8 Creepiest Soundtracks For The Best Halloween
Get ready for Halloween with these eerily awesome soundtracks.
Are you afraid of the dark?
Horror movie soundtracks – or any soundtrack at all – can either make or ruin a film. These 11 horror films totally nailed the musical side of their productions, chiefly thanks to a clever implementation of horror movie stand-bys: spooky synths and gothic rock. What’s more, they sound just as creepy without the visuals. Play these at your Halloween party and be ready to feel the 'creepy-chills.'
Believe it or not, but it only took John Carpenter three days to write the score to Halloween. Comprised of a bone-chilling piano and dramatic synths choir, the soundtrack fits the slow, suburban horror movie, one of Carpenter’s finest works.
The Return Of The Living Dead
A great mixture of deathrock, punk and goth groups including The Damned, The Cramps and The Flesh Eaters, the soundtrack to Return Of The Living Dead, a sequel to Night Of The Living Dead, is probably one of the greatest horror soundtracks out there. Is there somebody who doesn’t want to watch a zombie invasion happening to the sweet rockabilly sounds of ‘Surfing Dead’?
Trick Or Treat
If you’re a heavy metal fan, ’80s film Trick Or Treat will make you check your record collection for a boogeyman. The story goes about a dead rocker and an unlucky metalhead who summons his murderous ghost – by playing his album backwards. The film features cameos from Ozzy Osbourne and Gene Simmons, but the soundtrack is all about Motorhead's former guitarist Eddie Clarke, whose band Fastway provides the windmill-worthy soundtrack. Perfect for adding a bit of moaning metal to fright night.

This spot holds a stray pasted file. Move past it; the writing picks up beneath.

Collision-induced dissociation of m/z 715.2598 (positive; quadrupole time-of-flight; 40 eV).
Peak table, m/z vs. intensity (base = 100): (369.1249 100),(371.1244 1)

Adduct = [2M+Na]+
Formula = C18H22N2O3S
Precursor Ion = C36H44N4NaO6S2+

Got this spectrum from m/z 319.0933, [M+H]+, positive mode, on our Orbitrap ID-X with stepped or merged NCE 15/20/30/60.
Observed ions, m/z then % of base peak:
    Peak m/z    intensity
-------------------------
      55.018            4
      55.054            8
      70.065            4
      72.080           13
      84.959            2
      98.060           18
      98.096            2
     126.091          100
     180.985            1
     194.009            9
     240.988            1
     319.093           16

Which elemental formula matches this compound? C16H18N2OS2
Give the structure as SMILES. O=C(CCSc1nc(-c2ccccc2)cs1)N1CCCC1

The Wicker Man
Robin Hardy’s ’70s horror film, revolving around the creepy community living on an isolated island, could only be soundtracked by weirdy-beardy folk music. 'Willow’s Song,' sung by the landlord’s daughter (Britt Ekland) trying to seduce Edward Woodward’s policeman, has been covered by artists as different as Sneaker Pimps. The Mock Turtles, and Isobel Campbell of Belle & Sebastian.
Dawn Of The Dead
Dawn Of The Dead saw zombie genius George A. Romero working with cult director Dario Argento, and it’s Italian prog-rock band Goblin, that provides the krautrock-determined sounds for this 1978 classic horror. Moving from hypnotic beats and whirring synths to sinister drones, there’s danger in this music.
It Follows might not be still considered a classic horror, but its soundtrack takes its inspiration from none other than John Carpenter. Composed by Disasterpeace (Rich Vreeland), better known for making video game soundtracks – It Follows is his first step into the film world, and it’s a triumph. His retro-style synths, exploding percussion, and chaotic sound effects are combined to create something that’ll have you looking over your shoulder in dread.
The soundtrack to David Lynch’s surrealist horror Eraserhead consists of only two pieces of music. One is the pieces of organ music by Fats Waller. The other - ‘In Heaven (Lady In The Radiator Song),' which was composed for the film. It’s a simple song, with a gradual and steady organ line droning under the lady in the radiator. It’s as intriguing as the film itself.
Minimalist hero Philip Glass is behind the music to this ’90s classic, unusually bombastic as for a horror film thanks to its church-like choirs and dramatic piano. It’s the second scariest thing to saying the C-word three times facing a mirror.